14 From 1095 – 1270, knights from European Christians waged war against Muslims over control of Jerusalem. These battles were terribly violent and came at a huge cost for both sides.

15 Even thought the Christians were unable to hold Jerusalem, their experiences in the more culturally advanced Eastern civilizations were greatly beneficial.

16 As a result of their experiences in the East, soldiers brought back with them advances in mathematics, architecture, astronomy, crafting skills, and many other cultural and scientific advances. Illustration of medieval Islamic scholars

17 In 1215, King John signed the Magna Carta (“the Great Charter”) which reads : “No freeman shall be taken, or imprisoned, or outlawed, or exiled or in any way harmed, nor will we go upon him nor will we send upon him, except by the legal judgment of his peers or by the law of the land. To none will we sell, to none deny or delay, right or justice.” -Magna Carta, Clauses 39 and 40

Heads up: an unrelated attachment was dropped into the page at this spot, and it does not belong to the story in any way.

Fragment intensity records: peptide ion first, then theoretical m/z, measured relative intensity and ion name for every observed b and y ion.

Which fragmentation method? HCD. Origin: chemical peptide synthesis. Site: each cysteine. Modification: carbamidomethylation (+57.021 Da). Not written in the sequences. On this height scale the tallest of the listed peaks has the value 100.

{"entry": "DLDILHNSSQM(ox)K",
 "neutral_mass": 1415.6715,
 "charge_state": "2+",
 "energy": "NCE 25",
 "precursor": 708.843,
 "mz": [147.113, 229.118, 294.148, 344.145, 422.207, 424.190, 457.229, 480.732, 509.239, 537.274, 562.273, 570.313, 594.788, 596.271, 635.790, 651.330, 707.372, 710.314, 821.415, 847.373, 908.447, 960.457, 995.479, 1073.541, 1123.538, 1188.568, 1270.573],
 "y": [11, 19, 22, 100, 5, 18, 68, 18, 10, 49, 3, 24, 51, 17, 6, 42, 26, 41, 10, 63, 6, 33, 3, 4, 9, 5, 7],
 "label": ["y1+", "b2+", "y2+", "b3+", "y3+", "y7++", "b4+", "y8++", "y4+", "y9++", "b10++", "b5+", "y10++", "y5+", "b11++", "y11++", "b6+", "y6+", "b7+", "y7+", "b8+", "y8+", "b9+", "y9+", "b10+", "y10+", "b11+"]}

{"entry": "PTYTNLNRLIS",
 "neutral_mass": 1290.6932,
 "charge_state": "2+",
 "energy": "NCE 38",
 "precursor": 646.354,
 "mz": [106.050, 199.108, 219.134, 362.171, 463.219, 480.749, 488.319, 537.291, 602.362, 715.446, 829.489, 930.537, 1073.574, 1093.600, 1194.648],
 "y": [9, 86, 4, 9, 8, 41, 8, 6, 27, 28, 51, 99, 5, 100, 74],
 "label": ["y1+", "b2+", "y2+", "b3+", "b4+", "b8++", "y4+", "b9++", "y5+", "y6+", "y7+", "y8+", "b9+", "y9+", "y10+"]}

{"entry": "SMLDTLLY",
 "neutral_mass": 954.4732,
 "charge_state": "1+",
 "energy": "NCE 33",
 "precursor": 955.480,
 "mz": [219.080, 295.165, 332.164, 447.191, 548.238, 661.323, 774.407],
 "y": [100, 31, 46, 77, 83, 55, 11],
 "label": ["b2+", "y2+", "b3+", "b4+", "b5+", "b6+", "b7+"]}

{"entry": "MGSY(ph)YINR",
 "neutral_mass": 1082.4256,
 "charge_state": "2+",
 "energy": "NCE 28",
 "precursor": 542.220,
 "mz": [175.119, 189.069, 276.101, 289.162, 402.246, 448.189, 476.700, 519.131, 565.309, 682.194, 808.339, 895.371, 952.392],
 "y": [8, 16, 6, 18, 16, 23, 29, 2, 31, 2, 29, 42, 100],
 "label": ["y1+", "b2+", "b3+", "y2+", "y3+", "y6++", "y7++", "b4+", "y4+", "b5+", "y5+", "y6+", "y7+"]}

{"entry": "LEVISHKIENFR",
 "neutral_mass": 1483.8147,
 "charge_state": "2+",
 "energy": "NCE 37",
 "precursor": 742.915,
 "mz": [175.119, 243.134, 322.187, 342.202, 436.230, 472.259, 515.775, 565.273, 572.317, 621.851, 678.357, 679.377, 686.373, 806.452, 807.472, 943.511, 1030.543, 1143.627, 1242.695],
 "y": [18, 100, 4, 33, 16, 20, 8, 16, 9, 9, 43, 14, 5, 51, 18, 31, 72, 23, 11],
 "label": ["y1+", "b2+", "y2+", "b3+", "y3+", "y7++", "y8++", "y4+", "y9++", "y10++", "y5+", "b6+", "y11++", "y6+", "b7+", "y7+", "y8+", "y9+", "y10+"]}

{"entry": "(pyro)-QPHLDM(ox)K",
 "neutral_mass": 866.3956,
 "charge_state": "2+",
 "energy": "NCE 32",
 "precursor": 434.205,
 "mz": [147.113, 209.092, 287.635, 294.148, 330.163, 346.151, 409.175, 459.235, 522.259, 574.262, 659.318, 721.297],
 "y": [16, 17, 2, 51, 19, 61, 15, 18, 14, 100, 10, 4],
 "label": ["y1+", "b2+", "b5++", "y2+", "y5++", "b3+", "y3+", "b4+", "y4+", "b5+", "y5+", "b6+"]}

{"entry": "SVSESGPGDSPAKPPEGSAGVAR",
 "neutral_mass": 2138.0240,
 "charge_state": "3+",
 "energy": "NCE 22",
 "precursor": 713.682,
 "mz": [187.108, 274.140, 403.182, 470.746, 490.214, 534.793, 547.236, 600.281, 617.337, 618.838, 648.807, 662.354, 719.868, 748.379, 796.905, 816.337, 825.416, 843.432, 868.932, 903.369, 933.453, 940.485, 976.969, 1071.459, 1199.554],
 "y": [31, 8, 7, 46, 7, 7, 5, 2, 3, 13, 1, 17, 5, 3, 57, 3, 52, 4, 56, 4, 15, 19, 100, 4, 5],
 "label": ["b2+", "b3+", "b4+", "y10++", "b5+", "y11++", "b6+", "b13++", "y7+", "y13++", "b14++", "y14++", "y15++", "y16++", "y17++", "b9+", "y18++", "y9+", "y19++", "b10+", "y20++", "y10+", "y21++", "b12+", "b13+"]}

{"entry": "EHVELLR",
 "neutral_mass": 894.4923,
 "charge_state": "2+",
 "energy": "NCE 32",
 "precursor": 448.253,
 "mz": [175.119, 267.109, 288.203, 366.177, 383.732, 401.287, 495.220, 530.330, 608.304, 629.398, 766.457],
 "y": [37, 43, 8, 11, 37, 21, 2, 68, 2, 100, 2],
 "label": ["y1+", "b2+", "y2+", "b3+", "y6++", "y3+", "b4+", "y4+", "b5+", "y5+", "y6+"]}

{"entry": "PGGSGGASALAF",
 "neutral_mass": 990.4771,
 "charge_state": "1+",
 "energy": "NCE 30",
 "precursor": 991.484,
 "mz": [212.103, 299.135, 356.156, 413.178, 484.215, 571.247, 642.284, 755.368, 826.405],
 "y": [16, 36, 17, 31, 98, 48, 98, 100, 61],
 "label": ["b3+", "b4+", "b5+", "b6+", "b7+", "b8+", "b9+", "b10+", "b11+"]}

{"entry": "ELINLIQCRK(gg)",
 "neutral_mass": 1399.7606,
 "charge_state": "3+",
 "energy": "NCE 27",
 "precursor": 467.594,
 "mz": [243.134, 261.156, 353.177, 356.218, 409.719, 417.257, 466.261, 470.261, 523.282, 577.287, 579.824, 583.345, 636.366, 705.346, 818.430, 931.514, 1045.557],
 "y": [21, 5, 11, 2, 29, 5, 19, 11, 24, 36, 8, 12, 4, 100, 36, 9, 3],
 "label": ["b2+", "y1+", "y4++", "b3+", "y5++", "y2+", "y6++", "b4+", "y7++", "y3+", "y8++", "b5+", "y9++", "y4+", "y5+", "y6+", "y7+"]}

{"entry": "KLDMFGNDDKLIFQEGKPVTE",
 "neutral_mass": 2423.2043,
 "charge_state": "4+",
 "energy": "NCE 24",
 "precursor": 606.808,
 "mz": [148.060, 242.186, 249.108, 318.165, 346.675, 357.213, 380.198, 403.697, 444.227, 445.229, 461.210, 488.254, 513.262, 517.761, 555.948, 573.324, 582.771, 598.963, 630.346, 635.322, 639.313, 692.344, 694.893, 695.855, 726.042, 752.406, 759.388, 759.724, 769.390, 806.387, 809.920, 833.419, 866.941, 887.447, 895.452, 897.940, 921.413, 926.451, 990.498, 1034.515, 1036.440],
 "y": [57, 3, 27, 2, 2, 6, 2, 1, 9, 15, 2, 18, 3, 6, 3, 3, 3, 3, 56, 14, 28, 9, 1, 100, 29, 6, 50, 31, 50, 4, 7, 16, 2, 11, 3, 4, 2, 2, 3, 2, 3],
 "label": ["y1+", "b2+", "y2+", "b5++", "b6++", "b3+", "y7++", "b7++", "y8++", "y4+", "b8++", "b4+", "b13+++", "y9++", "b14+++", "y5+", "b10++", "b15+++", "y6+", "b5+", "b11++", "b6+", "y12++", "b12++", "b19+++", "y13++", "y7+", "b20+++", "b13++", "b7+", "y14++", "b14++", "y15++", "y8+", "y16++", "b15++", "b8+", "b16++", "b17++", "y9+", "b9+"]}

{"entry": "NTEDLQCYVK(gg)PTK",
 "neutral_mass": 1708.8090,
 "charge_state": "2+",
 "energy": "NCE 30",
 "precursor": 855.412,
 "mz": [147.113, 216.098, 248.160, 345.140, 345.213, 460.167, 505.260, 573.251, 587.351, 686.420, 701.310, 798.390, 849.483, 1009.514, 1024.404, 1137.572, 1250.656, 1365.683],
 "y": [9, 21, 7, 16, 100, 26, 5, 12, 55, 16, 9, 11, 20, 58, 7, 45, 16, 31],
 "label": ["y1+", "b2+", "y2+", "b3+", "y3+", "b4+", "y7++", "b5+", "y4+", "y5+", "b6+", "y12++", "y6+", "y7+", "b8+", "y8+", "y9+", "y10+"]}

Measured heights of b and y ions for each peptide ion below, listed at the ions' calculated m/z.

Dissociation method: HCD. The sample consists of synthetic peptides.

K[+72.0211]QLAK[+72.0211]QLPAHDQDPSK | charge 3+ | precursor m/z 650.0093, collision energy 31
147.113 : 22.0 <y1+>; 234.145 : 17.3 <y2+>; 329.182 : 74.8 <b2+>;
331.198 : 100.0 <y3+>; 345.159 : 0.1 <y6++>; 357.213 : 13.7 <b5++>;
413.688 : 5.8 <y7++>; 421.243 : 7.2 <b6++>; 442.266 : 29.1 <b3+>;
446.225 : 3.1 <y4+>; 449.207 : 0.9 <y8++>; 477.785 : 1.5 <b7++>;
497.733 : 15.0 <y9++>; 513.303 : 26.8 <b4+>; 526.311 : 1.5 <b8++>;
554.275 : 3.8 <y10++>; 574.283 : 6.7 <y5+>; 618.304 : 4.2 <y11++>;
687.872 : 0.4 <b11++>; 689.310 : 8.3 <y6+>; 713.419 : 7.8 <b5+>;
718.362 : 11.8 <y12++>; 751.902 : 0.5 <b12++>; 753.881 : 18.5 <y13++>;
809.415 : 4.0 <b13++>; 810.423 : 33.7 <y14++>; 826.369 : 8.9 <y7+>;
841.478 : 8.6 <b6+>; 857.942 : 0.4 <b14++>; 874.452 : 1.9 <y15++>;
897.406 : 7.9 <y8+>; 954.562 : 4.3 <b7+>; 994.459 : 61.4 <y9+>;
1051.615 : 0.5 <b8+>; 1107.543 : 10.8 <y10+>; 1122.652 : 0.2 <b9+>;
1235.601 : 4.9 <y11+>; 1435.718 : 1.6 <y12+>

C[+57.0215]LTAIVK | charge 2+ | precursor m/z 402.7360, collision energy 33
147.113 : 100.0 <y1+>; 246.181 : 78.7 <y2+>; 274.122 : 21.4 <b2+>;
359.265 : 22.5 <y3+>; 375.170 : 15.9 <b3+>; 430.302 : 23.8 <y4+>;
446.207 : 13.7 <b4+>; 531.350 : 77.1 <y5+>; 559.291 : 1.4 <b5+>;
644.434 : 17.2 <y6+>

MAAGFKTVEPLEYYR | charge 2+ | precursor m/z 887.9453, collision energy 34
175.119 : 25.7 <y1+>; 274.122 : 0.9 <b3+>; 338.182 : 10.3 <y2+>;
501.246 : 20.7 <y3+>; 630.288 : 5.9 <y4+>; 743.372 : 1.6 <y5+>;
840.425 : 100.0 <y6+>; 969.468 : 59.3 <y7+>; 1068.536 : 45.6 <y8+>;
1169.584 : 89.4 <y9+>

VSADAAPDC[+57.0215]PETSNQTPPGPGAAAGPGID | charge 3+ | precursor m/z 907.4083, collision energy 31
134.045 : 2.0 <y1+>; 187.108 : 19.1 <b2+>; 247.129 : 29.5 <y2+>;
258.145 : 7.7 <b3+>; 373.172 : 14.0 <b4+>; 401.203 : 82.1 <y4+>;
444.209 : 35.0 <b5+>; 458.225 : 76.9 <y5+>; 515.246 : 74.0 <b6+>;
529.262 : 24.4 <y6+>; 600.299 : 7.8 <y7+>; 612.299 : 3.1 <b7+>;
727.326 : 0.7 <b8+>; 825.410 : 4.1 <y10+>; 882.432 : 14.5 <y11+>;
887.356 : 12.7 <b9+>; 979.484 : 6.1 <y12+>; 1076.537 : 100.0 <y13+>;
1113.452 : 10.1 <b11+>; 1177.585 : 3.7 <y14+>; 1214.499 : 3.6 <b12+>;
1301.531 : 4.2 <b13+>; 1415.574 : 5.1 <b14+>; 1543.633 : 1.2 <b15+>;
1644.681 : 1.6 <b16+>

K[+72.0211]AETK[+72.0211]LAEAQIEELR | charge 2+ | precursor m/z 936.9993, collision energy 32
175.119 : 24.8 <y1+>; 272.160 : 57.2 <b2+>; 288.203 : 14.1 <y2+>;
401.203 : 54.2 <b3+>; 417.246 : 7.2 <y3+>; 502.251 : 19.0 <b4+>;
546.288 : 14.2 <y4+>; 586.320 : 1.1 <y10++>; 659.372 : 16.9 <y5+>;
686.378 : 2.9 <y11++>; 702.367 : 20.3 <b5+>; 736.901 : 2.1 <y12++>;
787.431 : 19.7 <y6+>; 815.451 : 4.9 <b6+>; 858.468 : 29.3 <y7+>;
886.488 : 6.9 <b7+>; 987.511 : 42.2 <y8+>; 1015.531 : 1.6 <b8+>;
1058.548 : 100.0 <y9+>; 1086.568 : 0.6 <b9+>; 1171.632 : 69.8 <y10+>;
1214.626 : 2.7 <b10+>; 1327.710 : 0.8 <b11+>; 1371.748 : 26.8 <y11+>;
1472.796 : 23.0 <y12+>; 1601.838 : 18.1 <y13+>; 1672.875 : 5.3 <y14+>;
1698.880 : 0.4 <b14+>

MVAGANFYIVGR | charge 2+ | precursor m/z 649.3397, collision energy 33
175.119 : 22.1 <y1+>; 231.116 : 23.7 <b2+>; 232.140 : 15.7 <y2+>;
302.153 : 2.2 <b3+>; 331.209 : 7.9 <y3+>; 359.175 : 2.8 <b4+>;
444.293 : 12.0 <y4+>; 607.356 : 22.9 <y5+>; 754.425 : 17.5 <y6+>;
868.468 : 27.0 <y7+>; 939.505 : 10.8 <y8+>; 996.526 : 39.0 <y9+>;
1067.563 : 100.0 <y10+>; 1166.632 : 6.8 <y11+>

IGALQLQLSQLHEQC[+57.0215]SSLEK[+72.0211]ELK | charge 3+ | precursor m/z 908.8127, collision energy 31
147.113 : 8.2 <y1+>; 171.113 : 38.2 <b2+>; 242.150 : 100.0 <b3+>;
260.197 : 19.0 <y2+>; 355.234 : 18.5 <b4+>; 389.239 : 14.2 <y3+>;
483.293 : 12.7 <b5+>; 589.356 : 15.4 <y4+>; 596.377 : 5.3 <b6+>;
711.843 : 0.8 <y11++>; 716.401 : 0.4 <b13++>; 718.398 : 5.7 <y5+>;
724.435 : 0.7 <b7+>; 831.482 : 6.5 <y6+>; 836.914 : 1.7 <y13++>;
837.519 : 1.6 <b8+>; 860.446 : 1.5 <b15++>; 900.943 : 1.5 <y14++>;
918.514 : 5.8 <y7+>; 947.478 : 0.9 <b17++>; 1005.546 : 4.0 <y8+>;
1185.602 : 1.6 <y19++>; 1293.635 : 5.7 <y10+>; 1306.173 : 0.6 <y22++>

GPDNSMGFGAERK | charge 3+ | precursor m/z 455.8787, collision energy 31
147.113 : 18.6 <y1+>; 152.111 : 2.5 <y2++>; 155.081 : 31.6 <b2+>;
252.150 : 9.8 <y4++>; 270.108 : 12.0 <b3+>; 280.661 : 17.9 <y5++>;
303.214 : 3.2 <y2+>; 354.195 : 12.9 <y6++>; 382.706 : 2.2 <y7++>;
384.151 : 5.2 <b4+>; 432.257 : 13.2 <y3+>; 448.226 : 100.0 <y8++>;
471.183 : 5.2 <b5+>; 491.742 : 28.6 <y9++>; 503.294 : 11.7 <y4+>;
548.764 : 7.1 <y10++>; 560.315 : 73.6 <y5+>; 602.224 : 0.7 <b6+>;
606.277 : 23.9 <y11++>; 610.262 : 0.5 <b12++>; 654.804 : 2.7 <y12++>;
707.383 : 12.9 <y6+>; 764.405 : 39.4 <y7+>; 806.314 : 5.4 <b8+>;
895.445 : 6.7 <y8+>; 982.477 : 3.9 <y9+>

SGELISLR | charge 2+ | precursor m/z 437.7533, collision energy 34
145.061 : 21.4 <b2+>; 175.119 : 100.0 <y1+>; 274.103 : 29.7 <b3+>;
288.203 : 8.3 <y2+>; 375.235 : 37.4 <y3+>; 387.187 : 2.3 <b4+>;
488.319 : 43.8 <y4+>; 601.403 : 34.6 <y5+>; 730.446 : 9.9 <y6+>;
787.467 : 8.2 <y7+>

18 The Magna Carta was developed mostly to staunch the power of the Roman Catholic Church in England Over time, the Magna Carta became the basis for English Constitutional law, including trial by a jury and legislated taxes

19 A war fought in France between England, Scotland, France, and Burgandy over the control of French land. Introduced standing armies into Western Europe for the first time since the Roman Empire, changing the make-up of society and the role of the peasants

20 Henry the V, English king, would lead his troops against the French armies at the battle of Agincourt, later dramatized by Shakespeare in the play Henry V.

21 Also famous from The Hundred Years’ War is the figure of Joan of Arc, who at the age of 17, successfully led the French army against the English for nearly two years, until she was finally captured, accused of being a witch, and burned at the stake.

22 England eventually lost the Hundred Years’ War, but as result, the people of England began thinking of themselves more as British rather than Anglo-Norman. Also, deep seeded resentments over the war would eventually lead to the Wars of the Roses (English Civil Wars,) between powerful British families.

23 Also known as the Bubonic Plague, the Black Death struck England in 1348-1349. The disease was spread by fleas who had gotten the infection from rats. The plague killed around 100 Million people in the 14 th century, roughly 30% of Europe’s population, (and in some areas, closer to 60%) Untreated, the plague can kill a person in around four days… and in Medieval Europe, there was no known cure.